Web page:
mwater = 100 g = 100 g · 1 kg/1,000 g = 0.1 kg
twater initial = 80° C
twater final = 20° C
tAl final = 45° C
tal initial = ?

Because the system is thermally isolated, the heat released by the water is absorbed by the aluminum.

Qwater = – Qaluminum
Qwater = mwater· Cwater · (twater finaltwater initial)
Qwater = 0.1 kg · 4,186 J/kg · °C · (80° C – 20° C)
Qwater = 0.1· 4,186 J · 60
Qwater = 2.5 . 104 J
Qaluminum = –mAl · cAl · (tAl finaltAl initial)
Qaluminum == – 0.4 kg . 900 j/kg °C · (45 – tAl initial)
2.5 · 104 J = 0.4 · 900 J/ °C · (45 – tAl initial)
2.5 · 104 J/(0.4 · 900 J/°C) = (45 – tAl initial)
2.5 · 104°C/(0.4 · 900) = (45 – tAl initial)
70 °C = (45 – tAl initial)
tAl initial = (45 – 70°)C = – 25°C
tAl initial = – 25°C

## Heat and Phase Change

Is the heat absorbed or released by an object always changing its temperature? The answer is no. Think, for example, about boiling water: Once the water boils, there is another phenomenon taking place called vaporization. So, in this example, the heat absorbed is used first to increase the water temperature and then to change the phase from liquid to gas. This transformation is called a phase change, and in our example, the pressure is considered to be constant because the transformation takes place in open space. The heat exchanged when the liquid is experiencing a phase change is called latent heat. Measurements show that in a phase change, the temperature is constant until the transformation to another phase happens in the bulk of the substance.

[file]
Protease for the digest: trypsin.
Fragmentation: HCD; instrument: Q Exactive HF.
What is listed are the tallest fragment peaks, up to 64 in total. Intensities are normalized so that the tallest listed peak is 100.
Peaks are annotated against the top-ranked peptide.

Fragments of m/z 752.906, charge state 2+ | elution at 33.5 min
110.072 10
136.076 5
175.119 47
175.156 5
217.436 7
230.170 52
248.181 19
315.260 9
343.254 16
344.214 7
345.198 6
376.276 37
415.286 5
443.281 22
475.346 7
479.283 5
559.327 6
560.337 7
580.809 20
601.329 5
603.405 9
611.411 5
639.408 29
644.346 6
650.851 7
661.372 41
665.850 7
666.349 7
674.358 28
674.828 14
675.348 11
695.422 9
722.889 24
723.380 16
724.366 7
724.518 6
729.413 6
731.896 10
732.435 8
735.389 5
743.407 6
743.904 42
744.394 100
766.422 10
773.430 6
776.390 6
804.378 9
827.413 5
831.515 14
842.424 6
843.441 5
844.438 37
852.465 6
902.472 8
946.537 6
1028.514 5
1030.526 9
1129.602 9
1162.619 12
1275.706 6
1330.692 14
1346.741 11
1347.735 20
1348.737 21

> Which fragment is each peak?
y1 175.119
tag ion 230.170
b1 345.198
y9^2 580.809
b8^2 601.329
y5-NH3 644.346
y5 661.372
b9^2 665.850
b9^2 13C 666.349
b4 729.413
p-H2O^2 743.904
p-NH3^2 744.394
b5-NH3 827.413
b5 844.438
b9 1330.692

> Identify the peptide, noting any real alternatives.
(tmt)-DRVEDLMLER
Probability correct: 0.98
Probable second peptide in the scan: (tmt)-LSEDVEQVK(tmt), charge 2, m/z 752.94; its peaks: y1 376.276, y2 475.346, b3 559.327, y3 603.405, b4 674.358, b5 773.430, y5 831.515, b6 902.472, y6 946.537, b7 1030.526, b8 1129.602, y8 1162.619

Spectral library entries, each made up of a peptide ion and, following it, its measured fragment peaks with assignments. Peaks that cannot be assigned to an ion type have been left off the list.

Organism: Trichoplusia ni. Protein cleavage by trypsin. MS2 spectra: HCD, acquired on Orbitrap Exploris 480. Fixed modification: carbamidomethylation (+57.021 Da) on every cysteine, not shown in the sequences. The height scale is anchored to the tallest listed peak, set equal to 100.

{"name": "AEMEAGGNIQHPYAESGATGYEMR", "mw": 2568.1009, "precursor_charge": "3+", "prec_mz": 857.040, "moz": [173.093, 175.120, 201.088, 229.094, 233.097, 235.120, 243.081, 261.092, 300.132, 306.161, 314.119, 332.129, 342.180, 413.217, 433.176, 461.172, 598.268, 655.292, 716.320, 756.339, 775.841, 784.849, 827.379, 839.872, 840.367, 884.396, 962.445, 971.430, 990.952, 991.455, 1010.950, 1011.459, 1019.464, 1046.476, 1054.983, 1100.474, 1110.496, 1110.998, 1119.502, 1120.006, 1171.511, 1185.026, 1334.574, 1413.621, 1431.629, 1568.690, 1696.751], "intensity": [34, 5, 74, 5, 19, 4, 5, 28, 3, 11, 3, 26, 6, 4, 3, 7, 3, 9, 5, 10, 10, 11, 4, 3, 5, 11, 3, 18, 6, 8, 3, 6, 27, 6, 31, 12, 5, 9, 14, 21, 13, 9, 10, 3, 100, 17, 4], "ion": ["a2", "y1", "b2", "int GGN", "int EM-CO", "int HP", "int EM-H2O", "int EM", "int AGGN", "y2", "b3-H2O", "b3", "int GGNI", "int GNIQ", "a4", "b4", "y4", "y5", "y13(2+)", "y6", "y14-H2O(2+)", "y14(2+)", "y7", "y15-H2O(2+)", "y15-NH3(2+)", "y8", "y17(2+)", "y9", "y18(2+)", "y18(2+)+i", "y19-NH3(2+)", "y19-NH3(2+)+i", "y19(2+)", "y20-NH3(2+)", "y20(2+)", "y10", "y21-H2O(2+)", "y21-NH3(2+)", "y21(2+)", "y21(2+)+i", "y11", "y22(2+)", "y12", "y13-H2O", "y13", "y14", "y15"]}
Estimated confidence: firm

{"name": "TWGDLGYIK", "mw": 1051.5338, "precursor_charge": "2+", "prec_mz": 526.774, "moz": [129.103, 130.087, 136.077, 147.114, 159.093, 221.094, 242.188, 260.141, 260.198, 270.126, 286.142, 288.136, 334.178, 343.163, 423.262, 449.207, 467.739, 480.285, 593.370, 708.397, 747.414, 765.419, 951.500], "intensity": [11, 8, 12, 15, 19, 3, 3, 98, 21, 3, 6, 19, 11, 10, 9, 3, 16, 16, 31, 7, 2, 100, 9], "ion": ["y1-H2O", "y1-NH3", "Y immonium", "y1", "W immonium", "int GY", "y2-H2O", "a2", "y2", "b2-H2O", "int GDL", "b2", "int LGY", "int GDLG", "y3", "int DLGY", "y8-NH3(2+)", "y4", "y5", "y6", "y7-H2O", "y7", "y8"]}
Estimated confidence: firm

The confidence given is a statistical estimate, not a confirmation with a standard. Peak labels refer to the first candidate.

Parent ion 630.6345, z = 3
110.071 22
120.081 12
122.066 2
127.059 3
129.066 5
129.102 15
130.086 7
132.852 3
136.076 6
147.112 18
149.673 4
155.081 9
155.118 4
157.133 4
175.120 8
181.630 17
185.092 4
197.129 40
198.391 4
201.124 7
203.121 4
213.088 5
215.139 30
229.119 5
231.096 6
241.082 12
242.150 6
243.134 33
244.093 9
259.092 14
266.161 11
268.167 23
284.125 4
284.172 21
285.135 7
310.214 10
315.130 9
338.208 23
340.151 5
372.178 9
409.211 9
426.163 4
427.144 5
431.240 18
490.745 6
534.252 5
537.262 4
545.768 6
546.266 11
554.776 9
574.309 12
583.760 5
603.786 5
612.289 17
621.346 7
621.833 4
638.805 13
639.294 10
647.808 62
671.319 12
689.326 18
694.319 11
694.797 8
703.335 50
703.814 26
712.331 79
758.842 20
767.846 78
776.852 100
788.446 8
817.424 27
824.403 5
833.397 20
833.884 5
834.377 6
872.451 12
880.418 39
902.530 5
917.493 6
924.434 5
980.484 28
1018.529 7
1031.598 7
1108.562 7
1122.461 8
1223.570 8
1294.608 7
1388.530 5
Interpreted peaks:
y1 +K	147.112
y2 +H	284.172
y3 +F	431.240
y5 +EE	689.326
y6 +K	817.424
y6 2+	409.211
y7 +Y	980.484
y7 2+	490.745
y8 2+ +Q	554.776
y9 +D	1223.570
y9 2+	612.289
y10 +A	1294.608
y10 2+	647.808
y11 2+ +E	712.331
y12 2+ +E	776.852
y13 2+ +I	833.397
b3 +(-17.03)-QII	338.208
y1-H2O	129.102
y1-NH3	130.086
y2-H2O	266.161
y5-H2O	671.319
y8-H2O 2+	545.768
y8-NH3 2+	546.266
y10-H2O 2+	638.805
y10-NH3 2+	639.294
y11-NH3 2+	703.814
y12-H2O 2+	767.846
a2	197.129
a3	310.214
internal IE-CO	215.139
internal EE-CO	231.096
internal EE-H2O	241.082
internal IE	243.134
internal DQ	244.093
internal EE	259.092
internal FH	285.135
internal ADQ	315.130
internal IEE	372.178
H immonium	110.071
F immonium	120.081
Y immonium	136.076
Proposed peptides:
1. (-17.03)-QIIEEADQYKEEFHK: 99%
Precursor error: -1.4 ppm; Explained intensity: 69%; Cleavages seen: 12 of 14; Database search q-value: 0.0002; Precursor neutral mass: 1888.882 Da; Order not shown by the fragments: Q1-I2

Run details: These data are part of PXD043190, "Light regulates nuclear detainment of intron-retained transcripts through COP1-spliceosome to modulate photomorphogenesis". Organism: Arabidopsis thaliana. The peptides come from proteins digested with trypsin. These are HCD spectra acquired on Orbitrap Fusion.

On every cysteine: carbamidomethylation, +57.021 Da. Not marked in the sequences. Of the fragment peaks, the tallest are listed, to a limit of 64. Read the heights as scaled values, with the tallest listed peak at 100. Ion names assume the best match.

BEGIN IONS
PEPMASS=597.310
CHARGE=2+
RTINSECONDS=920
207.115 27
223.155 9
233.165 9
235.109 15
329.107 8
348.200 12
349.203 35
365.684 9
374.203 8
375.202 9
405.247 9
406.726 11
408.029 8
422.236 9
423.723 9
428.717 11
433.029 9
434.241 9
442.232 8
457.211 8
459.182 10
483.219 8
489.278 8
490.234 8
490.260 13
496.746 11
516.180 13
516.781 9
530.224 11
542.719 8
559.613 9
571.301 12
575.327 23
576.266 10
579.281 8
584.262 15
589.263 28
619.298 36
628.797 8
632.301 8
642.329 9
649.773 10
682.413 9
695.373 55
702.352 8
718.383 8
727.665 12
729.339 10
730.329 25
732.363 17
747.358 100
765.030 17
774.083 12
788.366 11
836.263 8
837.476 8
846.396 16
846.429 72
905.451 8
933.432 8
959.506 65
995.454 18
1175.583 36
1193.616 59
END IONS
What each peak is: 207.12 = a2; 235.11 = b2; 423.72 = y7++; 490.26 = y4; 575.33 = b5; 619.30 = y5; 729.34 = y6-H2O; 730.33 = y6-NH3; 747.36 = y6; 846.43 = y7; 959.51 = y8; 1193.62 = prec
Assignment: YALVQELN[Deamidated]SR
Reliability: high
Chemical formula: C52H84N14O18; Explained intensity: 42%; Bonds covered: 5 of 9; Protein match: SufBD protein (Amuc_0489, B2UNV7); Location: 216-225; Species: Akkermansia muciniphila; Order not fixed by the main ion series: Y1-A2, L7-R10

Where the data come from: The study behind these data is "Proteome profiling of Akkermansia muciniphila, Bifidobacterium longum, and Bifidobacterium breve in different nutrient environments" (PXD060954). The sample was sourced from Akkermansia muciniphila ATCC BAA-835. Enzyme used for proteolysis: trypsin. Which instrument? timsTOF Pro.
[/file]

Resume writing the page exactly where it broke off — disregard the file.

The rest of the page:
There are a few processes regarding phase changes: from solid to liquid and the inverse. These are called melting and freezing. Together, they are called fusion; specifically, they are vaporization at evaporation or condensation, and sublimation at the phase change from solid to gas or gas to solid.

The heat exchanged in a phase change has the same value regardless of the direction of change: The coefficient of latent heat of melting is equal to the coefficient of latent heat of freezing.

In many books, these processes are summarized in a graph (see Figure 11.2) of the temperature dependence of the absorbed energy (heat).

If you interpret the graph, you will see that the slopes of the graphs for ice and for steam are almost the same. All things being equal, this translates to the ratio of heat and temperature change, which gives us the specific heat. If you check with the table, you will see the two coefficients close in value. How about the water phase? The slope is smoother in this case, as shown also by the numbers in the coefficients of specific heat.

In a calorimetry measurement, the hot reservoir or/and the cold reservoir heat might contain terms similar to m · c · ΔT as we have already seen before. However, there are new terms involving a process with no temperature change, a process called phase transition. Let's try to define a measure of the transition from the point of view of heat transfer.

### Coefficient of Latent Heat

If a quantity of heat Q is transferred to a substance of mass m and the substance has a phase change, then the coefficient of latent heat L is given as follows:.

This coefficient depends on the nature of the substance and on the type of phase change occurring.